Once upon a time, my days had meaning. I was super excited all the time to see friends, laugh, go on a bike ride, stick my head out the window, laugh, run through a sprinkler and not care about ruining what I’m wearing, laugh, making funny and strange noises, singing loud so everyone can hear, laugh, dancing in the streets, jump in a pile of leaves, laugh. When I was a kid and I knew it was time to go out to the Hamptons and go to the beach, I would run up to my room and I’d have a bag packed and would be waiting by the car within two or three minutes. Why is waking up so difficult now? When I was a kid, I was up, ready and smiling at 6 in the morning. Now when I hear that noise in the morning, I get angry and want to destroy my alarm clock. I’m always tired. I remember laughing and being giddy at sleepovers and being so excited to go to bed at 5 a.m.
I understand. We grow up and we slowly have more and more responsibilities. So we can’t help but be conscious of the clock, worry about deadlines and make sure we’re on time for commitments. Hello, without these realities, we would not be able to function as adults in society. So where is a happy medium? How do we achieve that happy medium? Or how do we go about working towards that happy medium? These were all concerns of mine after seeing The Muppets. Maybe the only answer is to take time out for both. Reflect on both. But just like how we can’t ignore the deadlines, isn’t it just as essential, if not more essential, that we don’t ignore the other? What if for one day, we matched a question with a question? For example, every time our “adult talk” or “adult thoughts” come into play, you consciously ask, “Hey…I wonder how my friend is doing today. Maybe they could use a good laugh today.” After all, aren’t those friends a huge part of why you are who you are, today? Aren’t they part of the reason that you have deadlines and responsibilities? I can honestly say that I did try this tactic after seeing The Muppets and I did feel a lot better. It helped me prioritize, brought me happiness, made me feel so lucky that I have the friends I have, enjoy happy moments and try not to take any big laughing moments I have for granted.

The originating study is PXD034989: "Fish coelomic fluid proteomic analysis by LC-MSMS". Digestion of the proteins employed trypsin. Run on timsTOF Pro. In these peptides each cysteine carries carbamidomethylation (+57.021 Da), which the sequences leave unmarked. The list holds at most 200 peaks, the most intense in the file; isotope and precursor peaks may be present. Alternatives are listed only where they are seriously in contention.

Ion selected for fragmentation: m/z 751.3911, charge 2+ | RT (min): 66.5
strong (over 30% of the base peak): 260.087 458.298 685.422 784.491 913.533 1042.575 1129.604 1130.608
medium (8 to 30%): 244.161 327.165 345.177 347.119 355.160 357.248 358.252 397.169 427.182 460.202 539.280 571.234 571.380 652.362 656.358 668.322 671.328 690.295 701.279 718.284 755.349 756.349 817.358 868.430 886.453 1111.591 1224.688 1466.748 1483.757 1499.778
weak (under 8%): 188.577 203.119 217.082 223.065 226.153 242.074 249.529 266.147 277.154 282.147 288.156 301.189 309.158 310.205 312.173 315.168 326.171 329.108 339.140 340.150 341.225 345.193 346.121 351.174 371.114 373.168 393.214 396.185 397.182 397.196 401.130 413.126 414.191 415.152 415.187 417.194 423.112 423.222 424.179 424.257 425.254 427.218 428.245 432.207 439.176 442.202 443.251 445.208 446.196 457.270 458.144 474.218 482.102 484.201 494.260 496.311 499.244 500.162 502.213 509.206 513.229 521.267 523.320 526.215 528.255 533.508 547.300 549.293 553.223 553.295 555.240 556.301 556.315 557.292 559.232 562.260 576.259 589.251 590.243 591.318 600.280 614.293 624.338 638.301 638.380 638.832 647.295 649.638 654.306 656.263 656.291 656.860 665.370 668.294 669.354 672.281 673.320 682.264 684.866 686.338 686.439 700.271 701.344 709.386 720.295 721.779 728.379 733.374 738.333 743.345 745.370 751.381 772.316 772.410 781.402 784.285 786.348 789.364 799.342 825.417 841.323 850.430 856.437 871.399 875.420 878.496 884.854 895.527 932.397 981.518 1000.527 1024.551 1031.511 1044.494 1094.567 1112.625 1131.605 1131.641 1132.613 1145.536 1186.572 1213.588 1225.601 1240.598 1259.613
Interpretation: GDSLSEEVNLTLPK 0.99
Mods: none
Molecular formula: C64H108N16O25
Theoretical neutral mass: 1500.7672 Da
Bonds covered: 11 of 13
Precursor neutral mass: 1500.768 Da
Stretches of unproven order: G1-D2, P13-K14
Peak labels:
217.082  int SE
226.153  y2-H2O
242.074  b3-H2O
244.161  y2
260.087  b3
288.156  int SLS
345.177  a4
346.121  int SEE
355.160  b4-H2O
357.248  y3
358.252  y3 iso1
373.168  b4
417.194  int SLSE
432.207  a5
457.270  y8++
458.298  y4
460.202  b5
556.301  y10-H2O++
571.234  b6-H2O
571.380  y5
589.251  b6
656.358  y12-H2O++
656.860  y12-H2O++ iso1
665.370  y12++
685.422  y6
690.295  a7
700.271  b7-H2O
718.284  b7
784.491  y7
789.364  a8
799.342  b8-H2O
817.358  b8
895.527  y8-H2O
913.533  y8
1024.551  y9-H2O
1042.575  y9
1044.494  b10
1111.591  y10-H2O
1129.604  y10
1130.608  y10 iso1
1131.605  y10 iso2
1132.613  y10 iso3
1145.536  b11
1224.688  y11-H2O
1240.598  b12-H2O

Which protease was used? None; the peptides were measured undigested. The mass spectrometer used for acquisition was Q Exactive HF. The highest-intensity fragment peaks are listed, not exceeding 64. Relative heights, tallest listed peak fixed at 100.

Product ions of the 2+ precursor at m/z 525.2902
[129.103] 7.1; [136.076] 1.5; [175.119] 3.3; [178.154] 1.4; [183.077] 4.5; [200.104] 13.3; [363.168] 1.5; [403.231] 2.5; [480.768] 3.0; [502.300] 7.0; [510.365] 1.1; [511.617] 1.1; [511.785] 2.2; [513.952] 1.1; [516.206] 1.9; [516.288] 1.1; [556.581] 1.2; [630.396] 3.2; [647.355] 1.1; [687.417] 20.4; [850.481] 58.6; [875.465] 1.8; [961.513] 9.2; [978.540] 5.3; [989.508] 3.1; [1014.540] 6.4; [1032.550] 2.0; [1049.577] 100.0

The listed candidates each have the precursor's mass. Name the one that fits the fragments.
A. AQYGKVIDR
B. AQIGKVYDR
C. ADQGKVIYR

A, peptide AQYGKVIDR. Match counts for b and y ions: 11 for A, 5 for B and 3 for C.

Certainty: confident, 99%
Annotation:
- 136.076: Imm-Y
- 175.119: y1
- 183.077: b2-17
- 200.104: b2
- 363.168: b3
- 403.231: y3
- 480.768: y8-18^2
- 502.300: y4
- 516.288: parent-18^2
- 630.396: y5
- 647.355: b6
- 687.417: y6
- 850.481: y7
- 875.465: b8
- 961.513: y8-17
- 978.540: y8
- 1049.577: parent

Seeing this movie made me realize that the people I hold so dear in my own life like René Garcia (Working Author), the members of Cheap Shots Comedy Sketch group (Gary Gunter, Farah Cabrera and Bill Harvanek), Kevin Gassman (host on KWSS), Travis Garner (my web designer – “Envision Your Website”), Thai Rivera (genius comic), John Driver (my mentor – Actor, Producer, Writer, Director), my Uncle Skip in the Hamptons (has brought me constant joy and laughter with my family), my best friends…all these people are more than friends that I hold dear…they’re my fellow Muppets. Without them and/or without appreciating them every single day, I’m denying who I am and what I like about myself…what I love about them. I find it a reminder that we’re all a team of great people that have the option to bring each other greatness every single day if we choose to allow that for ourselves. I have really enjoyed knowing them, knowing how special they are and how knowing them makes me feel special as well.
Saying I recommend seeing, renting or buying The Muppets isn’t nearly enough. Neither is making my case for why it’s My Pick for Best Pic. I just truly hope you enjoy the movie and you dig deep down and find your inner smile…your inner joy…your inner laughter…your inner innocence…your inner soul…your inner child…your inner Muppet.